Sept. 8 (Bloomberg) -- The death toll from the crash of a Russian plane carrying the Lokomotiv Yaroslavl hockey team rose to 43 as all but two of the people on board were killed.
Lokomotiv player Alexander Galimov is in critical condition, according to Yaroslavl Governor Sergey Vakhrukov’s press service. An airplane crew member -- identified as Alexander Sizov on the Kontinental Hockey League website -- was also hospitalized.
President Dmitry Medvedev, who was scheduled to host a global policy forum in the region where the plane crashed, has changed his plans and will visit the site today. The plane, a Soviet-era Yakovlev-42 aircraft, had failed to gain altitude when taking off from the Tunoshna airport in the Yaroslavl region about 300 kilometers (186 miles) north-west of Moscow on the opening day of the KHL season.
“We have been hit by a deep sorrow,” Alexander Medvedev, the head of the league and an OAO Gazprom executive, said on national television.
Lokomotiv, a three-time national champion, was coached by former Detroit Red Wings assistant Brad McCrimmon, a 52-year-old Canadian, and its roster lists former National Hockey League players Pavol Demitra, who played for the St. Louis Blues and Vancouver Canucks; Josef Vasicek, Karel Rachunek and Karlis Skrastins.
The plane crash is a blow to the fledgling Russian league, which started in 2008 and has attracted players including former New York Rangers winger Jaromir Jagr, the ninth-leading scorer in NHL history. The accident happened just after 4 p.m. local time yesterday at a tributary that feeds into the Volga.
The Entire Team
“The whole team was on the plane,” Vladimir Malkov, Lokomotiv’s spokesman, said in comments broadcast on state television. There were eight crew members on board, Yelena Kalabushkina, a spokeswoman for the Emergency Ministry said by phone.
Demitra spent his last two years in the NHL with the Vancouver Canucks, after stops in Ottawa and Minnesota.
“Pavol was dedicated and passionate about his young family and the game of hockey,” the Canucks said in a statement on the team website. “Pavol was a valued teammate and member of our organization and will be sorely missed.”
The KHL is made up of 24 teams, split between two conferences, in Russia, Belarus, Latvia and Kazakhstan.
The league and the NHL have been at odds in recent years over the KHL attempting to entice NHL players to break their contracts and join the Russian league.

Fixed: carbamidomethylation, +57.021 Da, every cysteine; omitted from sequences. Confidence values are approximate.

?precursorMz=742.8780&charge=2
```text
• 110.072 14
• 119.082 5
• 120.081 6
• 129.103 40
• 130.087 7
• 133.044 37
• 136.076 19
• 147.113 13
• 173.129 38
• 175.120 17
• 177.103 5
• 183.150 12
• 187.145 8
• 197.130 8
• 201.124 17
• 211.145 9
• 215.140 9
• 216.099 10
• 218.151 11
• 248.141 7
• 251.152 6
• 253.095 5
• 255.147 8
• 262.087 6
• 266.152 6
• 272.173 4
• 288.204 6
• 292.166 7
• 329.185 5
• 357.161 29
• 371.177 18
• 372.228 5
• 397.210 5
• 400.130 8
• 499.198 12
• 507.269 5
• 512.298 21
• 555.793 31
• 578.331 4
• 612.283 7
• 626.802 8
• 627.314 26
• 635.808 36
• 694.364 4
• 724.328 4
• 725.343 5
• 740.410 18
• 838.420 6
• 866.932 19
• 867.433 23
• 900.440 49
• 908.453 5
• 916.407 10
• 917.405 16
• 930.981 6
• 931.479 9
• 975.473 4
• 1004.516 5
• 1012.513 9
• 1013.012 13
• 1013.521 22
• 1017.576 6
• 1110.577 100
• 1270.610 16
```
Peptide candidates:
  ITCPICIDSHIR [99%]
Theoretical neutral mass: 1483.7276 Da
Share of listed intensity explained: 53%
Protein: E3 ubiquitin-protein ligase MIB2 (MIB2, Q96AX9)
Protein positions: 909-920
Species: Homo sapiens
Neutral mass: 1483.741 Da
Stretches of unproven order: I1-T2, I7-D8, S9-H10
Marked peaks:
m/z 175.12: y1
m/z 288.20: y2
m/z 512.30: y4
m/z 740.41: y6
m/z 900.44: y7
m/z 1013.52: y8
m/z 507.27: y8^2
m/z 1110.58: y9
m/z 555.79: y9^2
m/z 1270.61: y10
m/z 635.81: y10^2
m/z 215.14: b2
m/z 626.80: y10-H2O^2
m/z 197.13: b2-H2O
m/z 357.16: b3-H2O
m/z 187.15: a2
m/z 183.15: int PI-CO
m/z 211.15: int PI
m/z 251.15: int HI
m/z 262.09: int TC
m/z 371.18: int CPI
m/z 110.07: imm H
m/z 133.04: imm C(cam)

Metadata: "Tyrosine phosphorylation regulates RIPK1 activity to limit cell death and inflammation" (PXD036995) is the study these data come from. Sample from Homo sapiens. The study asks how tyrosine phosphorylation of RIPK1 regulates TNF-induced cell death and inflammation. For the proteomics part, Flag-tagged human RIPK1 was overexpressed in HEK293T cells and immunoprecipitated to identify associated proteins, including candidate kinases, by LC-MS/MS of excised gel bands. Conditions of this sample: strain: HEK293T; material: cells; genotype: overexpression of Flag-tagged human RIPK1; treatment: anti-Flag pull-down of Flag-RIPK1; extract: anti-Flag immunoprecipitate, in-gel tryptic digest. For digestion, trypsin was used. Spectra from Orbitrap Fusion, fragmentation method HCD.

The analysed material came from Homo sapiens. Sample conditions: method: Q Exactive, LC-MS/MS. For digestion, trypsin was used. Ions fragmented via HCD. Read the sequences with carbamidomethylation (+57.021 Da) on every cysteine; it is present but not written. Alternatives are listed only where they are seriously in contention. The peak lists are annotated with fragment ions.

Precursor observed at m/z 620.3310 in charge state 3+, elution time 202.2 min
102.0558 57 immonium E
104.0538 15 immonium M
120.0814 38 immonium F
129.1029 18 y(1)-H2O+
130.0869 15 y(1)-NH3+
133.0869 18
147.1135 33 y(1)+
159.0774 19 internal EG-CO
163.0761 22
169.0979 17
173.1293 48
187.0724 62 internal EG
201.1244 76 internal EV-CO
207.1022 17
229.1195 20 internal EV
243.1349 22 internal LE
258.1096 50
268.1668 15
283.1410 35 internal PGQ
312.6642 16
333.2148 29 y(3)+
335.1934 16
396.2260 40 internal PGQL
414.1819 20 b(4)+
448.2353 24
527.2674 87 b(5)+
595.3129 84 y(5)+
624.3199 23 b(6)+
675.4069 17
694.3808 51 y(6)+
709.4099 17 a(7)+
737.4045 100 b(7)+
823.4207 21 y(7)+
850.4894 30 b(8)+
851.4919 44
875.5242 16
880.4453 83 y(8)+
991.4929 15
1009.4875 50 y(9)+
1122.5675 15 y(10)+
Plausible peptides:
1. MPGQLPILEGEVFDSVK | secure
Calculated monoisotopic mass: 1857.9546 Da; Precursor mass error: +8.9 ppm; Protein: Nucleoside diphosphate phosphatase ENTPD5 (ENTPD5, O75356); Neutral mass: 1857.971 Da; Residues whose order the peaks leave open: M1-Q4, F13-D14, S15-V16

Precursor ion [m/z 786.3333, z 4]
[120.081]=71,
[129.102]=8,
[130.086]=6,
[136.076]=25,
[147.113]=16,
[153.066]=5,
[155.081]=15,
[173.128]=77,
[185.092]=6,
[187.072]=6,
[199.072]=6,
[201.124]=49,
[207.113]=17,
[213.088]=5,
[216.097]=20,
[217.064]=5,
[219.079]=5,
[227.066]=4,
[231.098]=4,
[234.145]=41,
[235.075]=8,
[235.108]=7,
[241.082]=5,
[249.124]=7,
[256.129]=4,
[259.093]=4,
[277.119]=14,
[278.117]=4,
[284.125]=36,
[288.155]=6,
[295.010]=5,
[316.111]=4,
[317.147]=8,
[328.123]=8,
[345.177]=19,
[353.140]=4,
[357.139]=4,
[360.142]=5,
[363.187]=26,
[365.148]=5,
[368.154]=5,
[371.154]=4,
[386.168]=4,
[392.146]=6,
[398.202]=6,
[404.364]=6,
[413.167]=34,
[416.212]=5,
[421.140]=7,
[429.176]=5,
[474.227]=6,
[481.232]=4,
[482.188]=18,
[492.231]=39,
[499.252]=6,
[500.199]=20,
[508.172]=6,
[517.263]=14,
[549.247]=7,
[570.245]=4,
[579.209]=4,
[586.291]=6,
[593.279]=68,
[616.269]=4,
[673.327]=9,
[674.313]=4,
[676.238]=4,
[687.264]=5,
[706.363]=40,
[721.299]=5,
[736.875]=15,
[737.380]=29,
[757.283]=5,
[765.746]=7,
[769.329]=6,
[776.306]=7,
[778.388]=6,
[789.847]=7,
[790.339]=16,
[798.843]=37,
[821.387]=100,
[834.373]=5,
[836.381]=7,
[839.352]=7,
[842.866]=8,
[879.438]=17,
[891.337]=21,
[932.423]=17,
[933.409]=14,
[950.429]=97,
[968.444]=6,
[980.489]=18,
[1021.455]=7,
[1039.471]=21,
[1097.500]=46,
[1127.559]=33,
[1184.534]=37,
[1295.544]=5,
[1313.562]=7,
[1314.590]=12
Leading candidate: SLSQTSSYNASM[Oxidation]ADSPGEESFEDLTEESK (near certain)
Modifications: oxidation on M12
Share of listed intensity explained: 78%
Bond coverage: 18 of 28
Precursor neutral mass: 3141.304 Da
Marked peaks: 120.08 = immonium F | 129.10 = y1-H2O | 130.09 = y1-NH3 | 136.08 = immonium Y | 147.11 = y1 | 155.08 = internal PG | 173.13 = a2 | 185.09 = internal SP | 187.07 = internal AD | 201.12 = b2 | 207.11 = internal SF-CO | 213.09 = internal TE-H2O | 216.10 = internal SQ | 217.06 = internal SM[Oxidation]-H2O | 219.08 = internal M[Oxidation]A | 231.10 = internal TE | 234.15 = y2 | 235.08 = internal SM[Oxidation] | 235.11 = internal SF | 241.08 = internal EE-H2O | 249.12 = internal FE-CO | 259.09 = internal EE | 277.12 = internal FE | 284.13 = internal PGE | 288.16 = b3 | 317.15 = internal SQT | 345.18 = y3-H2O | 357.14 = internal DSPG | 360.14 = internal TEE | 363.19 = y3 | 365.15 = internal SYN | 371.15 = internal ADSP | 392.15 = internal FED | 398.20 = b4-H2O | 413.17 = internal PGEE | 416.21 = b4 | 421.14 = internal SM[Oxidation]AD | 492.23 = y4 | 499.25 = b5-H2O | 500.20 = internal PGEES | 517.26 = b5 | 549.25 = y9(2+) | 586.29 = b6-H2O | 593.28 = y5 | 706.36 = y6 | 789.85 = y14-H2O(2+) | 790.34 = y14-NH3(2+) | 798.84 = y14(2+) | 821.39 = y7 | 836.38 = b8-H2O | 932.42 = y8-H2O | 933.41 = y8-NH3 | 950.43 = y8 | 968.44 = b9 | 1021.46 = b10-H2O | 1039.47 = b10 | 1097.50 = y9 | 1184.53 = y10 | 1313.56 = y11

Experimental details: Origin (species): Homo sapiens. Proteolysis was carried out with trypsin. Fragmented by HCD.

Tensions between the league peaked before 2008-09 season when the KHL signed right wing Alexander Radulov, the 15th overall pick in the 2004 NHL draft, away from the Nashville Predators while he was still under an NHL contract.
Swedish national team ice-hockey goaltender Stefan Liv was also on the team. The KHL website said that McCrimmon, a Canadian, was on the plane, as were two members of the 2010 world champion Czech Republic team, Jan Marek and Vasicek. Alexander Karpovtsev, a member of the 1994 Stanley Cup winning New York Rangers team, and Igor Korolev, who played 12 seasons in the NHL, were assistant coaches.
Player Alexander Galimov is in critical condition with burns over 80 percent of his body, Governor Sergey Vakhrukov’s press service said by telephone. An airplane crew member -- identified as Alexander Sizov on the KHL website -- was also hospitalized, Vakhrukov said.
The plane was developed during the Soviet era by the Yakovlev Design Bureau, and has been in commercial service for more than 30 years. Eight Yak-42s have crashed with 570 fatalities since they entered service in 1975, the New York Times reported.
The aircraft has three rear-mounted jet engines and typically flies as many as 120 passengers. It has been involved in several crashes, including an accident involving a Ukrainian plane which killed all crew and 60 Spanish peacekeeping soldiers near the Black Sea city of Trabzon. A probe has been opened into the cause of today’s accident, according to the Russian Investigative Committee.